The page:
This journey led her to New Orleans in 1999, where she used the musically-electrifying space to develop a creative role of her own as an interactive rap MC for burlesque shows. Hux described Austin as similar to New Orleans in that both cities are a hodge-podge of different people, but pointed out that Austin is an especially segregated city where the Sub-Rock is overwhelmingly white, unlike New Orleans where everything and everyone is more blended. Hux saw Austin as more of a man’s world, expressing that the guy with the guitar is always “king;” but in New Orleans, “it’s the horn player, the brassy big-mouthed lady, or the piano player” who’s the star. She speaks of her first time in New Orleans as an experimental journey where she felt heard, warmly welcomed, and immersed in a community of experimenters. Hux boasts her creativity in numerous ways challenging the spaces around her: often being accompanied on stage by live aerialists and graphics she made herself. She eventually wrote and released an Album called “Story” in 2005, just three weeks before Hurricane Katrina hit the shore of New Orleans. Hux, hit hard by the hurricane, was forced to evacuate before her New Orleans career could fully take off. Hux’s journey moved her to Los Angeles, then back to Austin, and finally to the Crescent City permanently in 2016. Five months after releasing a new album with “Malevitus,” Coronavirus seized the world and imposed a quarantine that halted the band’s touring and its progression in the world of music. Hux’s opposition to playing virtual concerts during the coronavirus crisis aligns with the true performance artist in her. Virtual shows, where she can’t see, interact or deeply connect with listeners, don’t hold value to her. However, she looks forward to when outdoor shows and festivals will be permissible.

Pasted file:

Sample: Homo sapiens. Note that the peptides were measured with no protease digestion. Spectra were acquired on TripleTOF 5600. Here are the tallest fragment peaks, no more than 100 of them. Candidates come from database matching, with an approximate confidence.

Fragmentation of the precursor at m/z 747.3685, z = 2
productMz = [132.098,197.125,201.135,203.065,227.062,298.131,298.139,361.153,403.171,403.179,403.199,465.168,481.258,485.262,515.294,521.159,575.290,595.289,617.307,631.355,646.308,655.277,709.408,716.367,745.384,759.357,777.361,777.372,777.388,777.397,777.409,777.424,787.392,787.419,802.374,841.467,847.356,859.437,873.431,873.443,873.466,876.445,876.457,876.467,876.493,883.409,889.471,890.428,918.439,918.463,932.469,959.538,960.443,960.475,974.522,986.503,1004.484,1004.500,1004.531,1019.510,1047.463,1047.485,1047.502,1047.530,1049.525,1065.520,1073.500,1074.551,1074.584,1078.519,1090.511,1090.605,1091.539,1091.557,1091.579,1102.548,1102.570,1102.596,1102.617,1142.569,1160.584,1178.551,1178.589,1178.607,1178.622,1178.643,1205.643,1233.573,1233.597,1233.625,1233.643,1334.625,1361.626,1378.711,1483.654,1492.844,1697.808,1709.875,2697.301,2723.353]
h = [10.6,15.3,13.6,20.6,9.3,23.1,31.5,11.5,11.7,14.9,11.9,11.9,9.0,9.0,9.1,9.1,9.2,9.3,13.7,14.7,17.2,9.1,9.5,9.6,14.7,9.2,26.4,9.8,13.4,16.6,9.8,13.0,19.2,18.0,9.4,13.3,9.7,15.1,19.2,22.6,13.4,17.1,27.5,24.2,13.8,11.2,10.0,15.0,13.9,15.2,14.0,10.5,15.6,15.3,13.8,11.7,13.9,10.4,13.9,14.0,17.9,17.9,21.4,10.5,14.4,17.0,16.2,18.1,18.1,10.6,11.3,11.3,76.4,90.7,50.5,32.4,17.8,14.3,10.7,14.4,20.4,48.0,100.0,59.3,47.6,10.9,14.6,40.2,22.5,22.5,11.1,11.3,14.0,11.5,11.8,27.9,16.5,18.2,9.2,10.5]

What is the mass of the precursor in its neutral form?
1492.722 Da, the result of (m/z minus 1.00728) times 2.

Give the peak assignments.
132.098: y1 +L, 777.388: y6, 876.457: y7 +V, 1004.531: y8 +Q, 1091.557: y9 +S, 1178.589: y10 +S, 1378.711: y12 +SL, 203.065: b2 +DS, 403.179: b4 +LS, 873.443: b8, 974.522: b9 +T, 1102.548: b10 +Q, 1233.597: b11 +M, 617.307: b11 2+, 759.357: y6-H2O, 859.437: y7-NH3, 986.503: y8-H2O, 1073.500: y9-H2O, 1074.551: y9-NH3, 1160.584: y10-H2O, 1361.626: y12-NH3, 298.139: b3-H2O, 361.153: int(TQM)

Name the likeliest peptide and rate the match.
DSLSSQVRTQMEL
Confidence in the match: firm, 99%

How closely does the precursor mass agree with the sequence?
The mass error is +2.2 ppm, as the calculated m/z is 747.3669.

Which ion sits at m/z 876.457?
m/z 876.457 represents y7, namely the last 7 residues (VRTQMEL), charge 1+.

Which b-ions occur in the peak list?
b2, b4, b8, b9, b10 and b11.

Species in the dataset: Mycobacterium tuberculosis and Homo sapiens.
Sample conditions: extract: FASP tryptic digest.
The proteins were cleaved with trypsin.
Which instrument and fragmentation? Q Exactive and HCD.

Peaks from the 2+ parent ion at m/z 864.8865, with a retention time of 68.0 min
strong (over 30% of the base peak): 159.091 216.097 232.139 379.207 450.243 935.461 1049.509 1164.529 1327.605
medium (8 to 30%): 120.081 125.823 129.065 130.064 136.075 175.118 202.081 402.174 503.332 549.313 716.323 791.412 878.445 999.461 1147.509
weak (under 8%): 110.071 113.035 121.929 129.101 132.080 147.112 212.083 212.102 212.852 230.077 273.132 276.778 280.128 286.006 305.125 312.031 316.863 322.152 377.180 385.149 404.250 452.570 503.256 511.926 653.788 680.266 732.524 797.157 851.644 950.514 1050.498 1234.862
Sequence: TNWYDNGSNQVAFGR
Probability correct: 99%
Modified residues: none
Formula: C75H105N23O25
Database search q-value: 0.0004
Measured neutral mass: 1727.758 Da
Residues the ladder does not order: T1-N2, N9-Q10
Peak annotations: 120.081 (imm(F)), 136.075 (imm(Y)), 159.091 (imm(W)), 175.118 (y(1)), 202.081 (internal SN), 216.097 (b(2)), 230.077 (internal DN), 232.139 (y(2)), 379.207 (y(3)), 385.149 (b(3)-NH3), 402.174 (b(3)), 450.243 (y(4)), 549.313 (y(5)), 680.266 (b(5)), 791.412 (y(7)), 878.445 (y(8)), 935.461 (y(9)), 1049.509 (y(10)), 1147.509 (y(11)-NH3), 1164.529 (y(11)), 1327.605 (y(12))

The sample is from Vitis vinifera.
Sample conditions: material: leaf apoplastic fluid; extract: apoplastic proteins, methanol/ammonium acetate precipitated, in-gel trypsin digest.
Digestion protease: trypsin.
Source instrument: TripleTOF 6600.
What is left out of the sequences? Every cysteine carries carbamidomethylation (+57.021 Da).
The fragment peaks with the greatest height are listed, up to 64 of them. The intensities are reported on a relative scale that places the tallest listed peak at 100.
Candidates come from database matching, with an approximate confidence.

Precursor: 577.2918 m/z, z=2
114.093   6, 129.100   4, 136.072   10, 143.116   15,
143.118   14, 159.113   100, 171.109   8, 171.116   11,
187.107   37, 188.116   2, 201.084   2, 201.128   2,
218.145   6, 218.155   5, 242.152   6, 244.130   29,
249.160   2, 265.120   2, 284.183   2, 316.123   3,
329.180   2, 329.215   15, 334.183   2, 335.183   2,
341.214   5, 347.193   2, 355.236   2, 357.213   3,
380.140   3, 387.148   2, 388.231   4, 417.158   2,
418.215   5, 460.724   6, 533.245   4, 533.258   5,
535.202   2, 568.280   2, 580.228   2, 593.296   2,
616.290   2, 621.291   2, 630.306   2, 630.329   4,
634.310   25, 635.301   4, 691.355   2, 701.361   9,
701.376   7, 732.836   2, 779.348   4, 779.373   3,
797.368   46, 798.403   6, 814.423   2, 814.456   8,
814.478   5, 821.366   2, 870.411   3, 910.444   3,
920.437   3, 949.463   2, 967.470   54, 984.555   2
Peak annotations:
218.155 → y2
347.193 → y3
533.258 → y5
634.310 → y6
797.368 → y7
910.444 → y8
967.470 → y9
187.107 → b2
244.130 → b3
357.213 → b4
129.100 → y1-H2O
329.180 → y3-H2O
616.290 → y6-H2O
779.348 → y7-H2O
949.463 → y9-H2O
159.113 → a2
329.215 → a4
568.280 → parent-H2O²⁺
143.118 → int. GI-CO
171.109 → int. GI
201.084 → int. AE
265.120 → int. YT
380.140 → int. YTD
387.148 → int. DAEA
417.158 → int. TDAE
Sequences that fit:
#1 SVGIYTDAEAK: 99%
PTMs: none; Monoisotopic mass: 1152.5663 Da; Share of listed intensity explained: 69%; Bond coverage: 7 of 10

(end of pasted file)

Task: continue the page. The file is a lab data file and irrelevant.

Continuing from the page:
Hux has expressed that both of her homes, New Orleans and Austin, with their respective cultures, are visible motifs in her music. Though she felt the “rock subculture” of Austin fit more with her music style, she often felt confined by their traditional expectations of what performance and artistic expression can be. Ultimately, New Orleans captured her heart with its blend of diverse musicians and freedom to be more experimental. “In New Orleans,” Hux said, “creativity is currency,” of which she clearly has an abundance. Just as Hux herself is an eccentric, both “unconventional” and “uncanny,” (Sounding Like a No-No, p. 8), so is the city which parties and mourns in the same fashion: with an accompanying band. She heavily appreciates how fellow New Orleans musicians welcomed her with open arms, even with her idiosyncratic white rapper persona.